04/10/2002 11:00PM

MLB bettors show amazing grasp of obvious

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Novice baseball bettors are often guilty of jumping to conclusions, especially when it comes to over/unders.

I hear comments like the following all the time:

"The wind is blowing out at Wrigley Field? It looks like a sure over." . . . "Pedro Martinez is on the mound? I better bet the under . . . " and many others.

They seem like easy bets, but they seldom are. The reason is because the oddsmakers know the public's inclinations - especially when it's a widespread belief fueled by the media - and adjust the lines accordingly.

So it's no surprise that ever since ESPN and other media outlets have been going on and on about how pitchers are dominating so far this year - runs are down 10 percent from 9.96 to 8.97, homers are down 24 percent from 2.49 per game to 1.9, there were 14 shutouts in the first week (compared to eight last year) and another four this week, and so on - bettors have been thinking that the under is the way to go.

It should be equally unsurprising that oddsmakers are ahead of the curve. They make totals lower during the start of the season, especially with many games being played in cold weather in northern locales. As a result, despite the lack of offensive punch, the over was 113-103 through Wednesday's games, plus the early games on Thursday both went over with the Blue Jays-Yankees (despite Roger Clemens starting) and Cardinals-Brewers exceeding their totals by the seventh inning.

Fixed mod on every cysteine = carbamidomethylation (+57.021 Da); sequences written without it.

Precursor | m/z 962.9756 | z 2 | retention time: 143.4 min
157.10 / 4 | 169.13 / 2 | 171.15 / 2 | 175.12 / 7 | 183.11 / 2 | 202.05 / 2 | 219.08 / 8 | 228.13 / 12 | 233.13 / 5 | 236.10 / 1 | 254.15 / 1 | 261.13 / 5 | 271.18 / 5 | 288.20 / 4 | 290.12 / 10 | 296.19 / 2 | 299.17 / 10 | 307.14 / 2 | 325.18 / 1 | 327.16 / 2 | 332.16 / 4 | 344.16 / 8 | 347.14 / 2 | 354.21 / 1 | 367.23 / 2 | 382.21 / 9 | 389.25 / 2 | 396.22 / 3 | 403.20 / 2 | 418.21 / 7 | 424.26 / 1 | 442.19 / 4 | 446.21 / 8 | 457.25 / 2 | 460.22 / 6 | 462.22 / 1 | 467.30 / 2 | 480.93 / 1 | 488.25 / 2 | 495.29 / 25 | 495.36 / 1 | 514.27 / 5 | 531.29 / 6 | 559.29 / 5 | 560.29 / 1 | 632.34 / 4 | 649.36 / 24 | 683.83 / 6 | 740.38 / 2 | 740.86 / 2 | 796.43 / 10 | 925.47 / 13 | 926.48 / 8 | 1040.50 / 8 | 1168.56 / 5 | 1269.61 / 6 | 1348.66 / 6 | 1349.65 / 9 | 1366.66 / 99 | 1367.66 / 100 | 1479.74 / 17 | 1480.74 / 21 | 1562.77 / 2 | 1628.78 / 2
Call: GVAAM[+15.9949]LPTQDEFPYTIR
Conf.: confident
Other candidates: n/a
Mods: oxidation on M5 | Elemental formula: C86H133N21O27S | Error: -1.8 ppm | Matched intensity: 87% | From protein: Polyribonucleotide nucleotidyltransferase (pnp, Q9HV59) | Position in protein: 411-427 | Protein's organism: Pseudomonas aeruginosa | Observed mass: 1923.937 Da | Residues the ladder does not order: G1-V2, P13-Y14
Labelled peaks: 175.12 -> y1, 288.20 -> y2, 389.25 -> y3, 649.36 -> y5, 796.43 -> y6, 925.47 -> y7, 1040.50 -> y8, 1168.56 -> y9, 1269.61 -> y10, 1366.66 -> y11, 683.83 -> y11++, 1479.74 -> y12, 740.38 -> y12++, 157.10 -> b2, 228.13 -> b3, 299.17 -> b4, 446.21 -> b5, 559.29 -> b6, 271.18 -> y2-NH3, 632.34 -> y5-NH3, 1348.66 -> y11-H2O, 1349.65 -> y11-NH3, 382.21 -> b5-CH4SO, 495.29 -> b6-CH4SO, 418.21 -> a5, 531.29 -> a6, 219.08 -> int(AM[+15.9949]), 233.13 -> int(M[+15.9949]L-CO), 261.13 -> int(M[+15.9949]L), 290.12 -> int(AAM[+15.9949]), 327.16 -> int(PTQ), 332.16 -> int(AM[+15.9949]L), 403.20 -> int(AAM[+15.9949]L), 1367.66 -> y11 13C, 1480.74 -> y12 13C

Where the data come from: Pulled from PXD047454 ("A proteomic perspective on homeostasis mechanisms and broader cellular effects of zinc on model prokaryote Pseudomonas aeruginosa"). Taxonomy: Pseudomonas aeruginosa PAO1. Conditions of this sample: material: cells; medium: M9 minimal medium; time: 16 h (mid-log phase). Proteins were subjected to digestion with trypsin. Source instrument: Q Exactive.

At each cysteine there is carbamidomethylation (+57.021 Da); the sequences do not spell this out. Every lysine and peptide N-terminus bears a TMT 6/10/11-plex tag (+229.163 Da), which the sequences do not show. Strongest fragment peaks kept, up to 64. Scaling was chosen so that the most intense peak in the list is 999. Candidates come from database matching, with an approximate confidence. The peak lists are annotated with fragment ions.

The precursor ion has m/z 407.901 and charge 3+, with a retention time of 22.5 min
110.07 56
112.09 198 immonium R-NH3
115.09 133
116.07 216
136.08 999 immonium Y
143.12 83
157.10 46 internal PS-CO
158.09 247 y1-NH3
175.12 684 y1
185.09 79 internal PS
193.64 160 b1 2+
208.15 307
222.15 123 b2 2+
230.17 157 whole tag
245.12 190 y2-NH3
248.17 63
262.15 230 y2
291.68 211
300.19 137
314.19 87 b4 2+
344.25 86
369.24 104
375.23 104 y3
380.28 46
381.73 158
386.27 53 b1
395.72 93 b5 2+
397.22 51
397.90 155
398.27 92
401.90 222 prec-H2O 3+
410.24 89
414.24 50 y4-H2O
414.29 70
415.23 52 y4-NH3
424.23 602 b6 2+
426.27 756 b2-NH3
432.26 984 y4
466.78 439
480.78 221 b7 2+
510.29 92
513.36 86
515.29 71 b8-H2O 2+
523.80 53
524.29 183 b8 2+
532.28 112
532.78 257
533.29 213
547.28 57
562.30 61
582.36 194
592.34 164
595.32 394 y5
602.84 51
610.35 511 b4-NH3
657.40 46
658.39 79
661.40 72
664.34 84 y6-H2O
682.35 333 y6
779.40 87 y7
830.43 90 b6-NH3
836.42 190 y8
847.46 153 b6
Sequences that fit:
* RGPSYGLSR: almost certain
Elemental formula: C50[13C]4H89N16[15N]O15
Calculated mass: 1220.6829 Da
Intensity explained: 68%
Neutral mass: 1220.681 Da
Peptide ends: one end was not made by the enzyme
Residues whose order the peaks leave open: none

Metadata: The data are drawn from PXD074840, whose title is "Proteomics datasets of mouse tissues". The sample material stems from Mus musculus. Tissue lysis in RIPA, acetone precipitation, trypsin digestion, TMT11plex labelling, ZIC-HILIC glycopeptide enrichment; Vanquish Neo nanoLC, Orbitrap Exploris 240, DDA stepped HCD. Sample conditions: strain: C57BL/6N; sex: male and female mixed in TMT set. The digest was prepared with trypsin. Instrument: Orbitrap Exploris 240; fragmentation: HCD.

It really should go without saying, but baseball bettors need to handicap the number as much as they handicap the teams.

Here are some teams that have made money for their followers (and detractors) so far. Records are through Wednesday:

Winners: Indians 8-1 record and +7 units, according to statfox.com, which bases its units on the odds to win 1 unit on a favorite or risk losing only 1 unit on an underdog (for instance, if a team is -150 then a bettor would risk 1.5 units to win 1 unit; a +130 dog bettor would risk 1 unit to win 1.3); Giants 7-1 and +6.1 units; Pirates 5-2 and +5.6 units.

Losers (or winners if you bet against them): Tigers 0-8 record and -8.5 units; Cubs 2-5 and -5.8 units; Orioles 1-6 and -4.6 units; Rangers 2-6 and -4.5 units.

Over-achievers: White Sox 7-1 with the over; Expos 6-2.

Under-achievers: Orioles 1-6 with the under; Orioles 1-6; Cubs 1-5-1; Pirates 1-5-1.

Jekyll and Hyde team: Through Wednesday, the defending world champion Diamondbacks were 4-0 (+4 units) when Randy Johnson and Curt Schilling started and 0-5 (-5.8 units) when someone else took the mound.

Dodgers everywhere, but on air

For decades, the dulcet tones of Vin Scully could be heard calling Dodger games on the radio in Las Vegas. However, the Dodgers' flagship station in L.A. wasn't able to reach an agreement with any of the Las Vegas sports stations this year, and the games aren't on the air.

Dodgers fans have been flooding radio stations with complaints. They've also been discouraged because even though Fox Sports Net 2, a cable network, is showing more games this year, Dodger games are blacked out on MLB Extra Innings (a digital TV subscription service). Major league teams are allowed to black out games in their home markets. Somehow, the middle of the Nevada desert is "home" to the Dodgers, Angels, Padres, A's, Giants, and Diamondbacks. But that's another story.

Old loyalties die hard, so the Dodgers are still very popular here, and that is helped by having the AAA affiliate, the 51's, here in town and off to a great start (5-2 through Wednesday night). The 51's are making a more concerted effort this year to capitalize on the Dodgers' popularity, and had a "Dodgers Throwback Night" scheduled for Friday with two-time NL batting champion Tommy Davis and six-time NL gold glove-winner Wes Parker signing autographs.

The Dodger reunion continues Saturday from noon to 2 p.m. at the Stardust Hotel-Casino on the Strip with appearances by base stealing champ Maury Wills, 1956 NL MVP and Cy Young winner Don Newcombe, and Carl Erskine, who threw two no-hitters and was a member of the famed "Boys of Summer."